The moment I heard about Middle Earth: Shadows of Mordor, I was completely excited to play this title. It also made me quite nervous since it’s seemingly original content created in the world of J. R. R. Tolkien. Quickly as I’d read the announcement I scrolled down to the comments to see how fans would feel, and I’ve been exploring that ever since. It’s been relieving to see a positive response to this new venture. Shadows of Mordor does something wonderful in bringing more of Middle Earth to us and it’s great to see fans seem to appreciate it as a respectful addition.
At first it may seem like a wild fanfiction story, but it works surprisingly well when you get into the game. A ranger who is given wraith powers sets off to exact revenge on the Orcs and Uruks of Mordor. The game is essentially what would happen if the Batman Arkham series and Assassins Creed had a baby. That’s a very good thing! On top of that Monolith Productions added in what is known as the nemesis system. This could have been a basic element to the game, but instead it makes the ability to free roam into a huge personal war you can wage against all of Mordor!
Before getting too much into it, you do need to play story missions to really advance the story in Shadows of Mordor. However, some later battles are easier if you take down henchmen of the foes you’re going after. This isn’t just some set stack of characters though. You’re given a random set of captains to set out against and these foes can actually be encountered in free roam! So you can search around, use your wraith powers to tag them, and then go after one of the captains.
There is even more to it however. Informants and foes that appear as green on your radar can give up additional info if you use your powers to interrogate them. Basic foes can tell you who a captain is. Green ones can tell you what their strengths and weaknesses are. These are a list of things your enemy hates, fears, or is good or bad at. This can create some pretty easy or difficult situations. Maybe a foe can be taken down with only stealth. No problem if you’re good at that. But some can be immune to stealth, finishers, and even ranged attacks.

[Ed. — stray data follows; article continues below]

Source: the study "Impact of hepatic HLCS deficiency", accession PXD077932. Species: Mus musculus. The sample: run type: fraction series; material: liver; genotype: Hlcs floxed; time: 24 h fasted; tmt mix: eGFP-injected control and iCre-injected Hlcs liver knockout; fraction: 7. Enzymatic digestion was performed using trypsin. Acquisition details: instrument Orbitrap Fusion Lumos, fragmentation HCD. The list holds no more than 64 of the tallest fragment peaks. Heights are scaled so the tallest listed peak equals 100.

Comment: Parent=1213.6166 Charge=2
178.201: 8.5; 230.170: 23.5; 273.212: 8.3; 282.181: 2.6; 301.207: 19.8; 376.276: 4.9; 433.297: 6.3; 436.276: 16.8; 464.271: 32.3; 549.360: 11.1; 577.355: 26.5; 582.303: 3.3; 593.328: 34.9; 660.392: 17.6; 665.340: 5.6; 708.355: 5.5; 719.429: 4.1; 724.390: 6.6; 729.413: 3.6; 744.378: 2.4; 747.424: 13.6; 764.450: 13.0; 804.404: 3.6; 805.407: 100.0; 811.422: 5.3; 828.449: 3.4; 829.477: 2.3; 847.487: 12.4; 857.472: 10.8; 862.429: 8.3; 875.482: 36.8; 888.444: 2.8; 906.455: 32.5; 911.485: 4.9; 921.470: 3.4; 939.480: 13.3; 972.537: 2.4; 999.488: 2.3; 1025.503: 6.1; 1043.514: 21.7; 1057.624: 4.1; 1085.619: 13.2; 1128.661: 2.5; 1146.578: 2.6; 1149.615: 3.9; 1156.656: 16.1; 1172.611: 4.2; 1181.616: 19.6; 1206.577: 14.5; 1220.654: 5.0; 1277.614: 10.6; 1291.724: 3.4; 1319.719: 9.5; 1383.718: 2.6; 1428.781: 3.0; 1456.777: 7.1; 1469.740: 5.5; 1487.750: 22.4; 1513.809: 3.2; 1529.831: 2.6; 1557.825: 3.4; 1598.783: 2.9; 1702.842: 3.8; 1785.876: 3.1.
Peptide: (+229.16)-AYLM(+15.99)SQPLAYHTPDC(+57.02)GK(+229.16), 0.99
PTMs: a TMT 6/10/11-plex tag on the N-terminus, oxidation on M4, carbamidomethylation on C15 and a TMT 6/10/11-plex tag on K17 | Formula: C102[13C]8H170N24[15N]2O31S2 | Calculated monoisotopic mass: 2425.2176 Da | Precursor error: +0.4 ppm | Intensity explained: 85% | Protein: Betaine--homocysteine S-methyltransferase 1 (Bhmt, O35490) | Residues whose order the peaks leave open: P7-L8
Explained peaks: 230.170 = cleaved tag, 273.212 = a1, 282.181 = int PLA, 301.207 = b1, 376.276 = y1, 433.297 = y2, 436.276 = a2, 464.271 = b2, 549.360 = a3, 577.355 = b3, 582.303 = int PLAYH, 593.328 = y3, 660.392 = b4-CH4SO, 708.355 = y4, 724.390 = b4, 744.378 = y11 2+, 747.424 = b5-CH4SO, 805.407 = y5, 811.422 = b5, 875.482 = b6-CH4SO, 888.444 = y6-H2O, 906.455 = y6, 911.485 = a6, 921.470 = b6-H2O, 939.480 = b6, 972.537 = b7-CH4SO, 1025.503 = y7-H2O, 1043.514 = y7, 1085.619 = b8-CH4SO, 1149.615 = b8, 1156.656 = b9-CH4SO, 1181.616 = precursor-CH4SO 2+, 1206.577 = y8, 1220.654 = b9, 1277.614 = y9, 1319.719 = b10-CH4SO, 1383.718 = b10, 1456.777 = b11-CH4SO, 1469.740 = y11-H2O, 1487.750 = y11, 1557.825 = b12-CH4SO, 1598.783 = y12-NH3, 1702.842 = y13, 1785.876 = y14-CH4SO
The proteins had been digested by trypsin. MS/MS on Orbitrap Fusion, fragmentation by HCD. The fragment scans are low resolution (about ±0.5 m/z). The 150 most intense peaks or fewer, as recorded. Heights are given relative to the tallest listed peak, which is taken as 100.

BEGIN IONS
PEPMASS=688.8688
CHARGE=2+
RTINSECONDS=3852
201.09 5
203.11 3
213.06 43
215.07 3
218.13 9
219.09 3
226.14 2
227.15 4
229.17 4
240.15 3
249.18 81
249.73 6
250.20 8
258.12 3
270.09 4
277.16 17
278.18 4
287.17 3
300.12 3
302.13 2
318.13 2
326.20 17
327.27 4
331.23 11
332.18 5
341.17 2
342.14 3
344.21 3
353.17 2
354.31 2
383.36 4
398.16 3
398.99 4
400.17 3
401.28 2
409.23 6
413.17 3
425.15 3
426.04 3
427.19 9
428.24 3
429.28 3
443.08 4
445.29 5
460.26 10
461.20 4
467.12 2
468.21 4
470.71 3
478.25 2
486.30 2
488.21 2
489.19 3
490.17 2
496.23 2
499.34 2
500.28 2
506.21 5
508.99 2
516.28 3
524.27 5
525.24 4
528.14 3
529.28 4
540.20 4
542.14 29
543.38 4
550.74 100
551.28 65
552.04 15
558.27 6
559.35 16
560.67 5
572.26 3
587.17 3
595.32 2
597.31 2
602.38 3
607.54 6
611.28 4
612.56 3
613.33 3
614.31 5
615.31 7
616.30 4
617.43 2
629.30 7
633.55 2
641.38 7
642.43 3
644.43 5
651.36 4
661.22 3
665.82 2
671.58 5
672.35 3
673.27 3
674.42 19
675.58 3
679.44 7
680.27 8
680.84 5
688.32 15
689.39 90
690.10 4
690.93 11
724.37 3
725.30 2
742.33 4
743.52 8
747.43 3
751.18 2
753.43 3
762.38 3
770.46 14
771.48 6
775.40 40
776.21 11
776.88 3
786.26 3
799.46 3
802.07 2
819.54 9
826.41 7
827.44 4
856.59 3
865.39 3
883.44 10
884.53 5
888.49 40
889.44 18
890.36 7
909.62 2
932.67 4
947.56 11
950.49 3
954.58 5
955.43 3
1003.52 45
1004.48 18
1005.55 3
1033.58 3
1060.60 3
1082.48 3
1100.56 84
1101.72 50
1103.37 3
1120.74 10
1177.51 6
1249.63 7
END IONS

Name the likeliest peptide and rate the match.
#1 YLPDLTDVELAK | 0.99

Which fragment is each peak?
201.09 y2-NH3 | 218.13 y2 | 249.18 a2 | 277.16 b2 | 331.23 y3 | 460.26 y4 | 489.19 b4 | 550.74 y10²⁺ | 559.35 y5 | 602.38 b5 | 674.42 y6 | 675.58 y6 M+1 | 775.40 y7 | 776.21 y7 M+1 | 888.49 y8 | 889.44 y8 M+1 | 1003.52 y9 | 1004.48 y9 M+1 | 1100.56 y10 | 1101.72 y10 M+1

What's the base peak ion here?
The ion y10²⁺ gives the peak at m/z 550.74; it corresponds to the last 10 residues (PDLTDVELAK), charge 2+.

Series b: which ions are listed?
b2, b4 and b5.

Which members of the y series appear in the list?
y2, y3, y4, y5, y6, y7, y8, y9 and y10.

On top of that, when you fall to your Orc and Uruk enemies, they’re typically promoted and an entire chain of events begins! This even includes basic foes who then gain a name, and rise into the ranks as a captain. Thus begins their journey to become your nemesis. Get killed by a foe too many times and they’ll raise so high in power level that you’ll actually acquire a notice that lists them as your nemesis.
But wait, there’s more! (sorry couldn’t resist) There are actual related missions that can be generated based on events captains are participating in. Maybe two captains are about to battle it out for a raise in the ranks. Perhaps there is just a feast going on that you can interrupt before the bolstered morale raises that foes power level. All of these are actual mission markers on the map that you can go and attempt.
It’s a lot more than just win or lose too. Perhaps during the battle between two captains, one of them has a fear realized. They run, and the battle is resolved as one of them fleeing. The event ends… But then continues from that point in time. So even though one captain is running away and the other is declared the victor, you can still chase them down! This is an incredibly wonderful addition to the game instead of just warping you away from the event and declaring the mission a failure.